The European Union at Sixty Reading List

A selection of stories from the Atlantic Sentinel archive about the present state and future of Europe.

Europe celebrates the sixtieth anniversary of the Treaty of Rome on Saturday, which created the European Economic Community that has since morphed into the EU.

It’s a day to appreciate what has been achieved: sixty years of peace and comity between the peoples of Europe.

But it’s also a day to look to the future. Europe, after all, is not done. Nor can European unification be taken for granted. Britain is leaving. For the first time in its history, the EU has a president in Washington who doesn’t support it. And it must cope with a president in Moscow who actively seeks to undermine the European project.

The Atlantic Sentinel has selected several stories from its archive to help readers understand where the EU is at — and where it is going.

EU Sees Five Possible Futures. Which Is Best and Which Is Likely?

Three young women listen to a debate in the European Parliament in Strasbourg, September 14, 2016
Three young women listen to a debate in the European Parliament in Strasbourg, September 14, 2016 (European Parliament)

On the eve of the Treaty of Rome anniversary, the European Commission outlined five possible futures for the EU. Nick Ottens summarizes the scenarios and argues that a multispeed Europe is the best and most likely outcome.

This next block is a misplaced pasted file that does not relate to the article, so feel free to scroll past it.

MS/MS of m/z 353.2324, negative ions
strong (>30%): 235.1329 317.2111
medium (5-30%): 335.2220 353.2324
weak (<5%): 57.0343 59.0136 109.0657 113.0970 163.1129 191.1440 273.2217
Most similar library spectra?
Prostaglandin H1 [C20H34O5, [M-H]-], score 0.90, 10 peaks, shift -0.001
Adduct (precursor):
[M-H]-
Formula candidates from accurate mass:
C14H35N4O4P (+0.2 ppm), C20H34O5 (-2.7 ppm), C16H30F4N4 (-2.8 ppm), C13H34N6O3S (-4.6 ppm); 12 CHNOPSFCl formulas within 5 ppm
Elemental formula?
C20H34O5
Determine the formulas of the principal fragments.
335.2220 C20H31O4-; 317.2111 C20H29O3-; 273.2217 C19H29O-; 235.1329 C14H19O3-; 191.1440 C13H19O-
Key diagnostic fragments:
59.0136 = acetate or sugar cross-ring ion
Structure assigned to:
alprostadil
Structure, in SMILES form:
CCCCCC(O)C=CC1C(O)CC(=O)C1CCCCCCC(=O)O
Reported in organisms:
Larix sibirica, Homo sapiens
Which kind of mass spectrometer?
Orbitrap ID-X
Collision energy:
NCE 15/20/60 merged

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Post Brexit, France May Get the European Army It Always Wanted

French president François Hollande prepares to address a joint session of parliament in Versailles, November 16, 2015
French president François Hollande prepares to address a joint session of parliament in Versailles, November 16, 2015 (Elysée)

One consequence of Britain’s expected exit from the European Union is that it could allow the remaining member states to integrate their defense forces.

The United Kingdom always blocked closer military cooperation inside the EU, fearing competition for NATO. But France is keen on a European army. It would allow the nuclear power to reclaim its role as co-head of the union alongside Germany.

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Brexit and Trump Force Poles to Shelve Suspicions of Germany

Polish Law and Justice party leader Jarosław Kaczyński gives a speech in Zakopane, October 19, 2015
Polish Law and Justice party leader Jarosław Kaczyński gives a speech in Zakopane, October 19, 2015 (PiS)

Another consequence of Britain’s exit is that the Polish right can no longer allow historical grievances to get in the way of a working relationship with Germany.

Jarosław Kaczyński’s Law and Justice party came to power riding the same nationalist wave that gave the West Brexit and Donald Trump. Yet they are the reason his conservatives must stop obsessing about the Second World War and accept that it’s better to have a strong neighbor in Germany than faraway friends on the Atlantic. They may not be as reliable anymore as they used to be.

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Europe’s Problem Is Not Irresolute Leadership

Prime Ministers Stefan Löfven of Sweden and Alexander Stubb of Finland speak with German chancellor Angela Merkel during a European Council meeting in Brussels, October 28, 2014